NLB saga: Two removed children’s books will go into adult section at library
BY TAN DAWN WEI, Straits Times
SINGAPORE – Communications and Information Minister Yaacob Ibrahim has instructed the National Library Board to place two controversial children’s books in its adult section, instead of pulping them.
“The decision on what books children can or cannot read remains with their parents. Parents who wish to borrow these books to read with their children will have the option to do so,” he said in response to queries from The Straits Times.
The minister stood by the library’s decision to remove the books from the children’s section.
“As I said earlier, NLB has to decide what books should be made readily available to children, who are usually unsupervised, in the children’s section of our public libraries,” he said.
Three removed books were the subject of intense debate over the past week: ‘And Tango Makes Three’, ‘The White Swan Express’, and ‘Who’s In My Family?’. Their withdrawal from the library came to light last week when a Facebook user, Mr Teo Kai Loon, posted a note in an open Facebook group saying NLB had taken out the first two books following his complaint. The Straits Times found out that ‘Who’s In My Family’ was also removed earlier.
‘And Tango Makes Three’ is based on the true story of a pair of male penguins who raise a chick together; ‘The White Swan Express’ features adoptive parents such as a lesbian couple; and ‘Who’s In My Family’ highlights different family structures and includes same-sex parents.
The minister said the latter had already been disposed of as the title had been reviewed earlier.
“But I have instructed NLB not to pulp the two other titles, but instead to place them in the adult section of the public libraries.”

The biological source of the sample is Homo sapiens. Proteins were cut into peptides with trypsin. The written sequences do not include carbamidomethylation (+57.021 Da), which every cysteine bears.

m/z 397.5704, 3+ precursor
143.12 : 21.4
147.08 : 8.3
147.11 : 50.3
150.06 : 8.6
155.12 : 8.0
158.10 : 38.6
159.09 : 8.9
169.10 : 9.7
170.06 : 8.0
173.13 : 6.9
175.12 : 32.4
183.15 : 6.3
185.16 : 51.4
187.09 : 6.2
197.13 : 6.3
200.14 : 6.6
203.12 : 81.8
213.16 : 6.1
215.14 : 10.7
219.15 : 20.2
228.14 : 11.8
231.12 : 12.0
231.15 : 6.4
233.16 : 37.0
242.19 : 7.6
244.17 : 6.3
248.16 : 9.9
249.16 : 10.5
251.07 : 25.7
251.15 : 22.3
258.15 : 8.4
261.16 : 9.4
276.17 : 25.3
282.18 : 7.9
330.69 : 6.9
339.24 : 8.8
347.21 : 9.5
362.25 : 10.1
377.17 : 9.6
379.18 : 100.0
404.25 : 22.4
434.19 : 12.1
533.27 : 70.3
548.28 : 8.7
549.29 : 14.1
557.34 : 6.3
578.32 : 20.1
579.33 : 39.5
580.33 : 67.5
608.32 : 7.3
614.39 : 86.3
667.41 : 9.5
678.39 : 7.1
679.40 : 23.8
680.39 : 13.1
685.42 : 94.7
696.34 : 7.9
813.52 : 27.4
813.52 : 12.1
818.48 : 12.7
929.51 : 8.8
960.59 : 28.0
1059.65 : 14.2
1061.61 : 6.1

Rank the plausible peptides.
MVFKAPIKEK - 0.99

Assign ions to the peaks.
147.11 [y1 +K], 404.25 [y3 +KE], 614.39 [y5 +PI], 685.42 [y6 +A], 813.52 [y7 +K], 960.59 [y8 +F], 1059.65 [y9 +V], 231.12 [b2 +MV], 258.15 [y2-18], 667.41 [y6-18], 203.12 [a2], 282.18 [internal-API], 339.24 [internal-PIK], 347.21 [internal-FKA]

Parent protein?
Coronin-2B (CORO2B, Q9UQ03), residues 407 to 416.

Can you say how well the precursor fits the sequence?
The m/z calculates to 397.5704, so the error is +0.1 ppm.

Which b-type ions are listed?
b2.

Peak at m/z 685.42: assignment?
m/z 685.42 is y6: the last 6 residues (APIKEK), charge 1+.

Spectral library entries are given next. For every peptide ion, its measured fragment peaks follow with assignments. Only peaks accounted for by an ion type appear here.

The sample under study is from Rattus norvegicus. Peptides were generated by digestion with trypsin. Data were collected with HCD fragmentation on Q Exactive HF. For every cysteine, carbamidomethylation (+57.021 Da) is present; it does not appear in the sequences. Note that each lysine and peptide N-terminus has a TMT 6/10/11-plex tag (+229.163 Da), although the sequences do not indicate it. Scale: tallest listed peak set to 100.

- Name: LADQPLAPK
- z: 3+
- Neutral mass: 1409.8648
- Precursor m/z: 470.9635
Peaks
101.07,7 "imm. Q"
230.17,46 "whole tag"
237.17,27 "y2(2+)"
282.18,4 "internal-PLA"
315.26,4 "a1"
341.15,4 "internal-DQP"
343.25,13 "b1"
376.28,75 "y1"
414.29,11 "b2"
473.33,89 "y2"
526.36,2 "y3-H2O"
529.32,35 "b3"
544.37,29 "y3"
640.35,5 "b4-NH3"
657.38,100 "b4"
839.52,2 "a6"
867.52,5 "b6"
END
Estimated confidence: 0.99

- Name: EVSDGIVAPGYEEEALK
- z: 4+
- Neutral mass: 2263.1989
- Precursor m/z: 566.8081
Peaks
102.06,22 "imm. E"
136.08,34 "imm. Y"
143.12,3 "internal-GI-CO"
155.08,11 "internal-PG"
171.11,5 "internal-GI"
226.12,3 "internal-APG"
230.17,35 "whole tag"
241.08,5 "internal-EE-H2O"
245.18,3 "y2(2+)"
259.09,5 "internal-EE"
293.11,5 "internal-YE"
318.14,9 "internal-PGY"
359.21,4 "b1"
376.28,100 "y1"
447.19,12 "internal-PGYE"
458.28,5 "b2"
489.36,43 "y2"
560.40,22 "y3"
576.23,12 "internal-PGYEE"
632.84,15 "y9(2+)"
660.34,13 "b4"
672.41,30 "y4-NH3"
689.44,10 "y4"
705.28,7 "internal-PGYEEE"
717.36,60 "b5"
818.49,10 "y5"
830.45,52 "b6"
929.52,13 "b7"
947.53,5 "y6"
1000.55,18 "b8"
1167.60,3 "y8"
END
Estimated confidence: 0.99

He added that he has also asked the NLB to review its process for dealing with such books. “NLB will continue to ensure that books in the children’s section are age-appropriate. We have a much wider range of books in the adult section of public libraries.”
He noted that many had objected to the idea that the books would be pulped after being withdrawn from circulation.
“I understand these reactions, which reflect a deep-seated respect in our culture for the written word.”
News of the removal last week drew sharp criticism from some quarters; upset that a public institution devoted to promoting learning and knowledge would censor and pulp books in such a seemingly arbitrary fashion. It led to two petitions calling for NLB to reinstate the books, and a reading event where the banned books were shared among parents and their children.
Writers also pulled out of events related to the NLB, such as the Singapore Literature Prize.
But those who supported the move also spoke up in large numbers, with an open letter in support of the NLB by a Facebook group, Singaporeans United For Family. Organisers said they received 26,000 signatures.
Many, including Member of Parliament Hri Kumar Nair, had suggested a compromise solution: to have a section in the library for these books where parental supervision is required.
NLB says it reviews 4,000 to 5,000 children’s titles each year. It has a collection of five million books, and acquires one million a year.
It gets about 20 e-mails a year from the public asking for certain titles to be withdrawn, but fewer than a third are removed.